I've been really interested in NASA's Mars helicopter and have been reading bits of articles on that recently. But I have a few questions I hope people can help me understand — in this article, it says that the helicopter blades had to be more rigid than those on Earth, but it doesn't really provide an explanation why.

Also, I remember reading here that the weight of the helicopter has to be really light on Mars...

The reduced gravity on Mars (about 38 percent of Earth's gravity) will help JPL pack a few more components onto the Mars Helicopter. But even so, the entire vehicle must weigh less than 1.8 kilograms (4 lbs).

Why is this so? How does the reduced gravity allow them to pack more weight but why does it still need to weigh so little?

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    $\begingroup$ The extremely low air density makes it hard to generate much lift. $\endgroup$ Oct 16, 2018 at 3:32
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    $\begingroup$ Here is a search on this site for things with the mars tag and contain the word "helicopter", you may find some of these interesting and/or helpful: space.stackexchange.com/search?q=%5Bmars%5D+helicopter $\endgroup$
    – uhoh
    Oct 16, 2018 at 12:56
  • $\begingroup$ The explanation is there within that article, just read carefully 1. and 2. $\endgroup$
    – Uwe
    Oct 16, 2018 at 17:57

1 Answer 1


What is different for a helicopter on Mars compared to Earth?

There is less gravity, but there is also much less atmosphere.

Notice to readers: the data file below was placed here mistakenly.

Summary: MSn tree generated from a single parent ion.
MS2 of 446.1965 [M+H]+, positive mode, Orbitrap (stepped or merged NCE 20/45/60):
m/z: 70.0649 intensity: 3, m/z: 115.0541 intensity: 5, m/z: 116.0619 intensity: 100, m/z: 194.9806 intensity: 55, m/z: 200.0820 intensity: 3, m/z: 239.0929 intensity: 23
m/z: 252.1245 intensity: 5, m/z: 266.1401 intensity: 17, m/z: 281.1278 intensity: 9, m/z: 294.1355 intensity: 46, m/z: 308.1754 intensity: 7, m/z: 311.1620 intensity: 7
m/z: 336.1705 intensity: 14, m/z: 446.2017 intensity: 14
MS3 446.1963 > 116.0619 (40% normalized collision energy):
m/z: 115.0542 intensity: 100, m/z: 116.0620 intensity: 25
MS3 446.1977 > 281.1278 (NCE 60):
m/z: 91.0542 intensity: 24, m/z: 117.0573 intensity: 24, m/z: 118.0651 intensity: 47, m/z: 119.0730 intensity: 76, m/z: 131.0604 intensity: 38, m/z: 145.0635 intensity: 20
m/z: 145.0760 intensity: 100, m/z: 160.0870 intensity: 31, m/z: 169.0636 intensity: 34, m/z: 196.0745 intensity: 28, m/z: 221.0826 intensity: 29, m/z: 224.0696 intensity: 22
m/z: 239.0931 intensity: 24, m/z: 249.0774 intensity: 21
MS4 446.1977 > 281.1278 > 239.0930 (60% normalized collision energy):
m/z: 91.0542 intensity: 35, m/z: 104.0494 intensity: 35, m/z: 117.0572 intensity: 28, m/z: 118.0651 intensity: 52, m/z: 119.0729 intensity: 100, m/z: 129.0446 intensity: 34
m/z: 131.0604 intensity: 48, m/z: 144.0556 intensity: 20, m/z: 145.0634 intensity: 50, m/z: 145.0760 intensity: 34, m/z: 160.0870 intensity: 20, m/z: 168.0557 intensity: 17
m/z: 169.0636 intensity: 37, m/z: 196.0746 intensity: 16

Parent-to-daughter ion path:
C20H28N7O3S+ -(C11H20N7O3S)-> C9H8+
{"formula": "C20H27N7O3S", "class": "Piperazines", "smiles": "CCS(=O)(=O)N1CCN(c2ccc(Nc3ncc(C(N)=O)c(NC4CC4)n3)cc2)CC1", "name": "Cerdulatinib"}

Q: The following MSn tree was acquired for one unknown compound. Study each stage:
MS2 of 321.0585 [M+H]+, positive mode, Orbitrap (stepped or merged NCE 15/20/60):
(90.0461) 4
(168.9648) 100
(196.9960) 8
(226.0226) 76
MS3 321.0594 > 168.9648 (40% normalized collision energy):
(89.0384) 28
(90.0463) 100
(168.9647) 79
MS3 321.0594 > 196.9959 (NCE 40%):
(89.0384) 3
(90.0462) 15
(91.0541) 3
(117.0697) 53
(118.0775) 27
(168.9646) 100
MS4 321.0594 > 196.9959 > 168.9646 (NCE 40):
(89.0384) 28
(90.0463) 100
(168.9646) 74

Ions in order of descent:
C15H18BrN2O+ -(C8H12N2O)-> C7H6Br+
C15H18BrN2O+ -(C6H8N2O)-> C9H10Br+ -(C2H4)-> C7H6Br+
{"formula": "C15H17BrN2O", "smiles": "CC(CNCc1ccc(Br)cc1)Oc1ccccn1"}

The reduced gravity is good for a helicopter, but the thin atmosphere is very bad.

To produce enough lift force, the rotor of the helicopter has to move much more volume with more speed. A very large and fast rotating rotor is needed. But thee centrifugal forces to the blades increase with diameter as well as speed.

The blades should be very strong but lightweight.

The record for the highest takeoff for a helicopter from Earth is 8,848 m (Everest), but the pressure there is still much higher than that of Mars.

  • $\begingroup$ Got a link for that record take-off? I find this link: en.wikipedia.org/wiki/Flight_altitude_record#Rotorcraft (which isn't the record take-off, but the record height before a flame-out 12,440 m). $\endgroup$ Oct 17, 2018 at 21:11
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    $\begingroup$ @MagicOctopusUrn helicopter takeoff record info here en.wikipedia.org/wiki/Didier_Delsalle $\endgroup$ Oct 25, 2018 at 0:27
  • $\begingroup$ @Uwe I’m just a little confused though bc my physics teacher always says centrifugal force is not a force...? $\endgroup$
    – space
    Oct 26, 2018 at 9:52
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    $\begingroup$ @jjhh: Your physics teacher should do a ride at the 20 G centrifuge. After experiencing about 10 G for some minutes he should explain why he could not lift an arm or leg. $\endgroup$
    – Uwe
    Oct 26, 2018 at 10:05
  • $\begingroup$ @Uwe — so is he wrong...? $\endgroup$
    – space
    Oct 26, 2018 at 15:40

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